Review By Emma Castellino
Live Not By Lies: A Manual for Christian Dissidents, by Rod Dreher (Sentinel, $36, 256 pages).
Live Not By Lies is the book I needed someone to write. When I read Aleksandr Solzhenitsyn’s Gulag Archipelago in 2016, it felt like the scales had fallen from my eyes. I began to smell propaganda beneath every compassionate platitude in the progressive vernacular. It has been a delicate path since then, as many hold leftism to be above corruption; or at least that its ends justify the means. Rod Dreher has written a clear, substantiated response to this, which many of us experience as inarticulate uneasiness. He presents a 21st-century America so pacified by its own lies that despotism has no need to tread the hard line of a Soviet concentration camp. Such is the lullaby of liberal materialism.
Dreher calls this atmosphere “soft totalitarianism.” Western society is prosperous but because empirical prosperity has no discernible finitude, we make “progress” an idol. He goes on to demonstrate that we become slaves to progress. Nobody wants to be on the wrong side of history, but neither does anyone want to be subject to personal limitation. This makes us easy targets for consumerist manipulation.
“In liberal democracies,” Dreher says, “the struggle between the Right and the Left is really a contest between conservative progressives and radical progressives over the rate and details of change. What is not in dispute is that the good society is one in which individuals have enough money and personal autonomy to do whatever they like.”
Dreher delivers us from the illusion that economic, post-war conservatism has any power to neutralize a rabid, value-hungry progressivism. Individualism and personal responsibility are not enough; although God knows we lack the latter, what we need is God. Dreher tells us that those who lived under communism in Eastern Europe see North America lapsing into the same cultural conditions as primed the Soviet Bloc for tyranny. In addition to a relativistic weariness, we see loneliness, loss of institutional faith, and “a desire to believe useful lies.” The absence of absolutes has caused many of us to wonder, especially during this pandemic: what won’t people trade for some shallow security?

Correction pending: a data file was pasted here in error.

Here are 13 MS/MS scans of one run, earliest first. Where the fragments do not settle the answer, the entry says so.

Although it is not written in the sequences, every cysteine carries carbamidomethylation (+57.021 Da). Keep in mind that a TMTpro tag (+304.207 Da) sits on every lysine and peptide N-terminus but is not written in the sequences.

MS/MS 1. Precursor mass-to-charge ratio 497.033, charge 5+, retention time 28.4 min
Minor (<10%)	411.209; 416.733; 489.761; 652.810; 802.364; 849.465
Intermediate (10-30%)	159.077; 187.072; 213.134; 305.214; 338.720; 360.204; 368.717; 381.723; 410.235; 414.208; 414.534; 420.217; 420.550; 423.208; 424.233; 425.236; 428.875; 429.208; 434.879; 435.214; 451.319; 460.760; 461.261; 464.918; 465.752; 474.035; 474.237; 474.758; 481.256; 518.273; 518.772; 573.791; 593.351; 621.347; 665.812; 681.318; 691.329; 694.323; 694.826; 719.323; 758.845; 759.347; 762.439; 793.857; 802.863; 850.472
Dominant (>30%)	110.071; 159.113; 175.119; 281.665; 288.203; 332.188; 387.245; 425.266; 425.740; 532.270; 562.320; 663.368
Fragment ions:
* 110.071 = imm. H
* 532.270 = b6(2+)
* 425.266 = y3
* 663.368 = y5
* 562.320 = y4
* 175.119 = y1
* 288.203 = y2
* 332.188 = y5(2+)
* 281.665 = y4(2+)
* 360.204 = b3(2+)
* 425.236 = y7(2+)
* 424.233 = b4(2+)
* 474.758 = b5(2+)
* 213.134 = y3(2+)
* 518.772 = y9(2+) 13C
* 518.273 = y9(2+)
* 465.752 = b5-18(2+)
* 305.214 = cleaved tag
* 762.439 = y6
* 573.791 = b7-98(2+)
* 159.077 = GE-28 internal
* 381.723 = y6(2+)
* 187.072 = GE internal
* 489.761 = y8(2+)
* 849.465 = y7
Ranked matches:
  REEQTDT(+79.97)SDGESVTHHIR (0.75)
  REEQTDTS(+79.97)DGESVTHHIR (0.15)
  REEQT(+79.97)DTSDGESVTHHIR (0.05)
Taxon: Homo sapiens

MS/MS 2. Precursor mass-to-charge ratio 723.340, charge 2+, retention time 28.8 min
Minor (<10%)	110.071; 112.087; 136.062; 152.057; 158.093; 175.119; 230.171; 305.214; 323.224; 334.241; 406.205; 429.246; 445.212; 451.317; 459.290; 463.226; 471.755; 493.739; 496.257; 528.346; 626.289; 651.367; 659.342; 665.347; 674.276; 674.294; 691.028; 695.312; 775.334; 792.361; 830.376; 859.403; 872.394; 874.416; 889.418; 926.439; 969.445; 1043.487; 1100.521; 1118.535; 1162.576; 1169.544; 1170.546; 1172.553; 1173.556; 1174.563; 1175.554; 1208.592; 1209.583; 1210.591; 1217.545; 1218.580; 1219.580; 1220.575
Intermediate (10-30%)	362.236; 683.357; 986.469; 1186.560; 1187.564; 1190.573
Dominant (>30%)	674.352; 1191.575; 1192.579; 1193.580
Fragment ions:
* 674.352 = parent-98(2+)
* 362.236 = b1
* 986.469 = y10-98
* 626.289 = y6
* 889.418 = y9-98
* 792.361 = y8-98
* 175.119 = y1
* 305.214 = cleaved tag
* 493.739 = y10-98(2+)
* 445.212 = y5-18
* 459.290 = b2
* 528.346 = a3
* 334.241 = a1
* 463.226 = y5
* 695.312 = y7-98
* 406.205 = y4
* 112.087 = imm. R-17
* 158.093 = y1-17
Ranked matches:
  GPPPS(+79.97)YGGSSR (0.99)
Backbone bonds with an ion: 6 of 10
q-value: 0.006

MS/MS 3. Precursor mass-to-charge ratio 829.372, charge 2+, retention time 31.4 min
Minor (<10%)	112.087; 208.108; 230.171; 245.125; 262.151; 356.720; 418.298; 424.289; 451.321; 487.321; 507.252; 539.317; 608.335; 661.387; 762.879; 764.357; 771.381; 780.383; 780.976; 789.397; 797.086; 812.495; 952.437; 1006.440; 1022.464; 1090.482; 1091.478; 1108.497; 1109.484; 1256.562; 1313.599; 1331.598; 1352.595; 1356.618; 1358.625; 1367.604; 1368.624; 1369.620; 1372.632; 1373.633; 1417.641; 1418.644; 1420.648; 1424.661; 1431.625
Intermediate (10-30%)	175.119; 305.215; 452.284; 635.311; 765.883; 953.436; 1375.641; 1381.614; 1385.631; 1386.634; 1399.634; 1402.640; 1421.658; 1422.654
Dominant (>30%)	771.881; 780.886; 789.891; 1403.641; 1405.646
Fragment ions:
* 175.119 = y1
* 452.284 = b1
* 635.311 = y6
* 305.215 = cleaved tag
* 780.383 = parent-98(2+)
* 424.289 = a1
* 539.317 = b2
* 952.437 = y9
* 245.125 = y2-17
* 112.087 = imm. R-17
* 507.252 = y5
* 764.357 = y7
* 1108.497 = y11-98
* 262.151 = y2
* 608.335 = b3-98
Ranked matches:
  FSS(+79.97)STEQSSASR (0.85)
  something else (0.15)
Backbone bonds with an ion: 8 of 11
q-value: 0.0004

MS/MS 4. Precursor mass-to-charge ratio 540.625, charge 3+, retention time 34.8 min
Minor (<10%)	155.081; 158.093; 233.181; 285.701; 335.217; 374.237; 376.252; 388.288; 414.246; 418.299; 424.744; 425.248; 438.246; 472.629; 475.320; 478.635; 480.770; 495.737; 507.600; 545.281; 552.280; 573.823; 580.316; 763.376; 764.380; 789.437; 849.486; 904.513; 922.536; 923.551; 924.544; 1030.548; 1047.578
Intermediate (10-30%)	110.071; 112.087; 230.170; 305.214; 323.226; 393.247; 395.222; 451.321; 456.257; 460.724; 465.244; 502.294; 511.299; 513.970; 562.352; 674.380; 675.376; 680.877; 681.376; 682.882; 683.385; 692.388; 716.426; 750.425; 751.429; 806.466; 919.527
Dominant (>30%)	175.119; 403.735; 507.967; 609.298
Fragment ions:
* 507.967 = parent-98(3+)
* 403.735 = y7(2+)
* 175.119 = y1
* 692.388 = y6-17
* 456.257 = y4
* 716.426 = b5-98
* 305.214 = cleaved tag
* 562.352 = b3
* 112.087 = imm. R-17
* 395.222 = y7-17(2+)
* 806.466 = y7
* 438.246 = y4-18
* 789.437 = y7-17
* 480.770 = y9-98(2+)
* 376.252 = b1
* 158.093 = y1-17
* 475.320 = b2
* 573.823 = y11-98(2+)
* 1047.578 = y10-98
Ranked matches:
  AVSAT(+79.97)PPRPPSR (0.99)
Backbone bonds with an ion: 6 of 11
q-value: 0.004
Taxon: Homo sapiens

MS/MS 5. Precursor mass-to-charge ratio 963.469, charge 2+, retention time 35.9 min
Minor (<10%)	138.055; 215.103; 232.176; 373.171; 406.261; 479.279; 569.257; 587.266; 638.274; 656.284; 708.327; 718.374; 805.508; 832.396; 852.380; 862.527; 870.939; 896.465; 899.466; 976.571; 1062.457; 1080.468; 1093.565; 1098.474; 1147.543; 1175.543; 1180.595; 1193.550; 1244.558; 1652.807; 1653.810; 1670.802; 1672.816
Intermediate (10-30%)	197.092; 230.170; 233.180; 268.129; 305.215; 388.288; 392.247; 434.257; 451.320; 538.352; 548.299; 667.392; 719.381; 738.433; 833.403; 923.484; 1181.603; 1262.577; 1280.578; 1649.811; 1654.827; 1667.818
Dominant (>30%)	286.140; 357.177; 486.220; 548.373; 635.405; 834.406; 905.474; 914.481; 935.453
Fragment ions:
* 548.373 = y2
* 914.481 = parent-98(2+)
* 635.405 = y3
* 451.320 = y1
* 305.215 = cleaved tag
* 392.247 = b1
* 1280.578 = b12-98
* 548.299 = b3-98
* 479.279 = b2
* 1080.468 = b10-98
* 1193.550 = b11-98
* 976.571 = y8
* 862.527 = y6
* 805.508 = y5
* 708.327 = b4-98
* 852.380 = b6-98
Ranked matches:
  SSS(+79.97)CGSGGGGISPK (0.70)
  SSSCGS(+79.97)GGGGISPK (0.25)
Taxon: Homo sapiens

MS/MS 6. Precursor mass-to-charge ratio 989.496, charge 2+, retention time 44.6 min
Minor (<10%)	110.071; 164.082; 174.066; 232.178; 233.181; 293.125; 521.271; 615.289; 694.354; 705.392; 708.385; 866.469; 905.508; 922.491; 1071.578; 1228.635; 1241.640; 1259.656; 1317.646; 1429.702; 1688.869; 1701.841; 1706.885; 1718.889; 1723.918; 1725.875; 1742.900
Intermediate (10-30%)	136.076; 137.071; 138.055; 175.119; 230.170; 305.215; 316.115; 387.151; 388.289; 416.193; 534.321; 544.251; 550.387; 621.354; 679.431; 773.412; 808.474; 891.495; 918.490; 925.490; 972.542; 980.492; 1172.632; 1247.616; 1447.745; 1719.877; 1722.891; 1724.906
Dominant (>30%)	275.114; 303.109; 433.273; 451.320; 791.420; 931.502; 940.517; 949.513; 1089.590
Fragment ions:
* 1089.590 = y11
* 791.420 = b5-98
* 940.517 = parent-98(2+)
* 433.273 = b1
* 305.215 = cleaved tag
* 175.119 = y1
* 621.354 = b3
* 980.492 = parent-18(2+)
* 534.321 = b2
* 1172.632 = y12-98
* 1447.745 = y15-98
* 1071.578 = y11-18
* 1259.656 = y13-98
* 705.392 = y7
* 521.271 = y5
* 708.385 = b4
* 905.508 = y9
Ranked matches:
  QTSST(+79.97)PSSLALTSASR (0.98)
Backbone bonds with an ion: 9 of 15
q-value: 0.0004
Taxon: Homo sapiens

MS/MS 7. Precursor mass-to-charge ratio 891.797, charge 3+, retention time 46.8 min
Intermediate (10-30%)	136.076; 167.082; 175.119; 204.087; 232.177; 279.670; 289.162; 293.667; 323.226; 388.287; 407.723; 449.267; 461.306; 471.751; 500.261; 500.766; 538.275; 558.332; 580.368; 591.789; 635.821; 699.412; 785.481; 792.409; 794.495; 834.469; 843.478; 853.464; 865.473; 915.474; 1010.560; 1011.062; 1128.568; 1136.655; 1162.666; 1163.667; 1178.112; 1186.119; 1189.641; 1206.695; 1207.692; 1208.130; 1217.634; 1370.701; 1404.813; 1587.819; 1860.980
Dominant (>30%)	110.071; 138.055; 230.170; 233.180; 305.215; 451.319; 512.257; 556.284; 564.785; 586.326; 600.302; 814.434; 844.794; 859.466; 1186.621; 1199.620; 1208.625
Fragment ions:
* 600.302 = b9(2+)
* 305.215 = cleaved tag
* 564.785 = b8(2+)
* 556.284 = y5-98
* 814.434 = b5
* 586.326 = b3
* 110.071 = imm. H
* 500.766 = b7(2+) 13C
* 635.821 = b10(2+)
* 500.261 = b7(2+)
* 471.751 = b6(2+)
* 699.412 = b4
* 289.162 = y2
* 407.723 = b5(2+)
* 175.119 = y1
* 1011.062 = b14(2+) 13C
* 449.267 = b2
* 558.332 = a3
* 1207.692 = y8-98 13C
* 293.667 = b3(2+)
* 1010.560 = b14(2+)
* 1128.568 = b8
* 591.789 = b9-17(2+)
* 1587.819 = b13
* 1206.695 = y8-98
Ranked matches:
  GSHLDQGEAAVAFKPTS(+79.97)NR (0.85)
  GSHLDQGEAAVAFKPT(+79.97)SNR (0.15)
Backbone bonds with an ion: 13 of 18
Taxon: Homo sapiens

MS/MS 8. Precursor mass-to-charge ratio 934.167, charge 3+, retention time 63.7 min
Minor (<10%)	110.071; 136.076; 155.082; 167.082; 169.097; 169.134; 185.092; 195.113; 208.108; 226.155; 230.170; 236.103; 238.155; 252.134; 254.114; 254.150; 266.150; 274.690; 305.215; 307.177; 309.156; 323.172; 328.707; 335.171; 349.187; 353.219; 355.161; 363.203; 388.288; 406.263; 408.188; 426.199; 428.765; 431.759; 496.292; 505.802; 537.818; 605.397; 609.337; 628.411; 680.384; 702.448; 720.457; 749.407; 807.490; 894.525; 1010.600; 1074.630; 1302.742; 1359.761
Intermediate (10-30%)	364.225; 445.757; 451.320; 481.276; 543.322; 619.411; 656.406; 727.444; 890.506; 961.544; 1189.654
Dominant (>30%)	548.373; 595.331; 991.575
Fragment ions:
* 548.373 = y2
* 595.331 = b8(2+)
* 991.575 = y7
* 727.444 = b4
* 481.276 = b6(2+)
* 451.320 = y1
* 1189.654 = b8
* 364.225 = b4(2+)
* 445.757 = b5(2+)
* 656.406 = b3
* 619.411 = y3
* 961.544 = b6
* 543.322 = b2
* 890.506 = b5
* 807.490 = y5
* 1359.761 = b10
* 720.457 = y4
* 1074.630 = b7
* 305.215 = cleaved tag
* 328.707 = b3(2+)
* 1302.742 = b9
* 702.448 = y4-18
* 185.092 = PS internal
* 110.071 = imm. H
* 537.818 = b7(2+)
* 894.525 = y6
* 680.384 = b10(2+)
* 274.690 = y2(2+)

“What has been will be again, what has been done will be done again; there is nothing new under the sun.” (Ecc. 1:9) It is easy to laugh at the accusation that the Komsomol begins in Kindergarten, or that the KGB is on Tumblr (Keyboard Gender Bending), but it is serious. People are afraid. People lose their jobs. How are we to live out the call of the Gospel without being driven out of the public sphere? Well, persecuted we might be, but Dreher counsels us not to seek it out. He reminds us of the narrow path, and offers a prudent axiom: “if you can’t speak the truth, at least don’t lie.” Dreher does not reduce his observations to grim prophecy, but gives us something missing from most contemporary critics of progressivism: hope.
The strength of Dreher’s book lies in the witness of families and priests from Poland, Czechoslovakia, Romania, Hungary, and Russia. Their stories are like reading the lives of the saints. We know holiness when we see it. The book would be worth reading just for the questions these stories generate: is He really the reason for my life? If I lost everything, would He be enough?
Dreher has written a beautiful, practical Christian response to the ideological warfare afoot.
Christ, who entered history and my history, has already won.
Emma Castellino still has time for reading despite full-time parenting an eight-month old in Hamilton, Ont.